2249 then goes to reinforce the policing argument by suggesting that IS and the other terrorist groups cited for, “…for committing or otherwise responsible for terrorist acts, violations of international humanitarian law or violations or abuses of human rights must be held accountable”. However, without the use of force it is hard to see given the nature of the battlefield and the scope of forces ranged therein how those responsible could be brought to justice and under what jurisdiction. Critically, 2249 then goes on to state that: “Member States that have the capacity to do so…eradicate the safe haven they have established over significant parts of Iraq and Syria”. How could such an aim be achieved without the significant use of armed force?
So, what does 2249 tell us? First, there were significant concerns on the part of China and Russia about the need to preserve Syria’s state sovereignty. In Russia’s case this means preservation of the Assad regime as the ‘legitimate’ governing body. There is certainly no mention of a ‘managed transition” to some other form of government, as desired by Western powers. Second, the UN and the 15 members of the UN Security Council are unclear whether to treat IS as a de facto aggressor ‘state’, or a non-governmental group. As such the authorised response hovers between a policing action of the type used against Malaysian insurgents by the British in the 1950s, and some implicit form of self-defence, even if such action is not under Chapter VII.
This ambiguity suggests three further tensions. First, at some point the UN Charter itself may be in need of modernising. Second, that for those states committed to the armed fight against IS 2249 can be interpreted as an implicit authorisation of the use of force. Third, those states still concerned about the supremacy of state sovereignty, such as China but most notably Russia, can claim some form of control over the nature and extent of force used in that authorization is only against ‘terrorist’ groups, which are identified in 2249 as Al-Qaeda, IS, and the al-Nusra Front.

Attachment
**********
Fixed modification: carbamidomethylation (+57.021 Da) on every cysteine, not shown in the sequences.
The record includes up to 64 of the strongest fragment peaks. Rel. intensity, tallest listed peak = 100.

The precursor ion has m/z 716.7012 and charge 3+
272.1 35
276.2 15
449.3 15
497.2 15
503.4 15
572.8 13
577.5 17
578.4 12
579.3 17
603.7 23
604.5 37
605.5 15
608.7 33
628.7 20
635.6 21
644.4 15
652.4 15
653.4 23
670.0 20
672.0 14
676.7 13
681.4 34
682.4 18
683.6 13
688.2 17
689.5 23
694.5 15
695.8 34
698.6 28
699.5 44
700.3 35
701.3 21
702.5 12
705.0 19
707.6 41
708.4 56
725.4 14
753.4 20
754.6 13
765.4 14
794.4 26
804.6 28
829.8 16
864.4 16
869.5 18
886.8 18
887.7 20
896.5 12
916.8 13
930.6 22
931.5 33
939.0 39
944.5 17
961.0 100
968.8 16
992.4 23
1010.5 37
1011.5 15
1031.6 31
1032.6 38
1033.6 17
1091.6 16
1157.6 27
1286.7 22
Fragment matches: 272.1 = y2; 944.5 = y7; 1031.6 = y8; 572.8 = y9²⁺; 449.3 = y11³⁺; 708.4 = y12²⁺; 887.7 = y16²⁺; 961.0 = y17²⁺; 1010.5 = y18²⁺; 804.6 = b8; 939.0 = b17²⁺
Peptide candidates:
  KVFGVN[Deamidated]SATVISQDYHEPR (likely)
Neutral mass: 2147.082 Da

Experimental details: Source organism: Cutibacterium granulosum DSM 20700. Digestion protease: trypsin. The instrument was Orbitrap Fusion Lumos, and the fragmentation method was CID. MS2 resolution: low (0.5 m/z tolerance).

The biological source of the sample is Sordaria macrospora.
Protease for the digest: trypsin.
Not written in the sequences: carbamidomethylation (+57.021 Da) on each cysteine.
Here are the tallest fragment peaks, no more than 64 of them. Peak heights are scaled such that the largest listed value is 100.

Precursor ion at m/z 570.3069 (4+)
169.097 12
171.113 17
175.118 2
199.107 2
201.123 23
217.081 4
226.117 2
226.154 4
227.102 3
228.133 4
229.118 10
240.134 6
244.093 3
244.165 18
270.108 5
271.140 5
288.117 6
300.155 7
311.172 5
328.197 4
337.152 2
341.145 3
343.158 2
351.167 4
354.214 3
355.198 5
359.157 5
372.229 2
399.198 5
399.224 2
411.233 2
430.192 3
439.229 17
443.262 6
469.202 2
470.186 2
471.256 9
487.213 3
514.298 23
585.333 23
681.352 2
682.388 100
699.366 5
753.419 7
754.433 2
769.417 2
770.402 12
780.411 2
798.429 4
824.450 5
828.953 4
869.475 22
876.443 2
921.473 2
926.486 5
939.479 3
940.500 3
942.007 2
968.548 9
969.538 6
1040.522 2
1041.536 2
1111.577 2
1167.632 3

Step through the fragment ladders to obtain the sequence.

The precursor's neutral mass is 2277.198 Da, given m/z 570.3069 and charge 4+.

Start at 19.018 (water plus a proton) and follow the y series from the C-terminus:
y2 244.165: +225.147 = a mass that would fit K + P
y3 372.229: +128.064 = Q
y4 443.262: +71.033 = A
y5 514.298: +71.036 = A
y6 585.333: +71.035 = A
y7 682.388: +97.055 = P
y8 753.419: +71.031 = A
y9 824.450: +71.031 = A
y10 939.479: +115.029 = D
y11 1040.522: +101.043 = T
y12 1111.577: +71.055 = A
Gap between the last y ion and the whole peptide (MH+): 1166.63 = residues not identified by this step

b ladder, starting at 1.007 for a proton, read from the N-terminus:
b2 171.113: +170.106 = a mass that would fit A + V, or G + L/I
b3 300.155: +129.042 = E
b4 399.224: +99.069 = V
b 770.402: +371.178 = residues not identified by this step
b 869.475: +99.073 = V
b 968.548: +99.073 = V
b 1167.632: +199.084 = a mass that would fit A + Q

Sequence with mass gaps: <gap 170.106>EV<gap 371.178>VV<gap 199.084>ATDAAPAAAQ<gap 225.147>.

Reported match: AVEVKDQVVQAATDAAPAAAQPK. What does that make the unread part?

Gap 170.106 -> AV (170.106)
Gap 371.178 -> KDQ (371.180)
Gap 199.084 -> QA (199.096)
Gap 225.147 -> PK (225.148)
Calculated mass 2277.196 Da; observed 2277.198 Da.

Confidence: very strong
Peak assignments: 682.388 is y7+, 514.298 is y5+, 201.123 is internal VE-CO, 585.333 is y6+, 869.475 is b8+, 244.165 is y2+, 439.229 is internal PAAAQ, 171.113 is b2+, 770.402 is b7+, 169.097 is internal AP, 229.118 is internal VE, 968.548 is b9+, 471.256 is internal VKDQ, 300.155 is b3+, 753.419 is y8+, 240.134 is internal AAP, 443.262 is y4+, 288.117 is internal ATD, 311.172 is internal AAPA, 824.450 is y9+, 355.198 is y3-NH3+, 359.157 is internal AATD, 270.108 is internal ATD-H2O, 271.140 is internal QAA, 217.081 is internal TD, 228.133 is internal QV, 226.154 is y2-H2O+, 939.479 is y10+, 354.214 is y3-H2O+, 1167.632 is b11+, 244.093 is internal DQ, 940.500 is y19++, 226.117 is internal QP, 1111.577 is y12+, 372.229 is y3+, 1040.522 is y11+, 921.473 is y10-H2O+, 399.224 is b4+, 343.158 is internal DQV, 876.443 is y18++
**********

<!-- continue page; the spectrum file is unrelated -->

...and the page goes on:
In conclusion, any legal impediment to the creation of the grand coalition Paris seeks, and thus the sustained use of force against IS, seems to have been removed. However, Moscow will also interpret 2249 as legalisation of its attacks against all anti-Assad forces. What constraints remain are those of power and strategy. Specifically, the degree to which the US wishes to further its involvement and indeed its leadership of the non-Russian, Iranian and Syrian parts of the campaign in an election year, how much force France can actually bring to bear against IS, the scope of Russian, Iranian and Syrian military action, and the degree of autonomy/co-operation they seek from/with Western forces, and critically the degree to which other French allies, most notably the British, move to reinforce US, French and, indeed, Australian action.
By attacking Paris IS may just have succeeded in not only creating a grand coalition against it, but in so doing stalled the growing geopolitical tensions between the great powers, and reinvigorated the relationship between international law and the use of force. The Assad regime is clearly strengthened. Quite a feat of ‘arms’!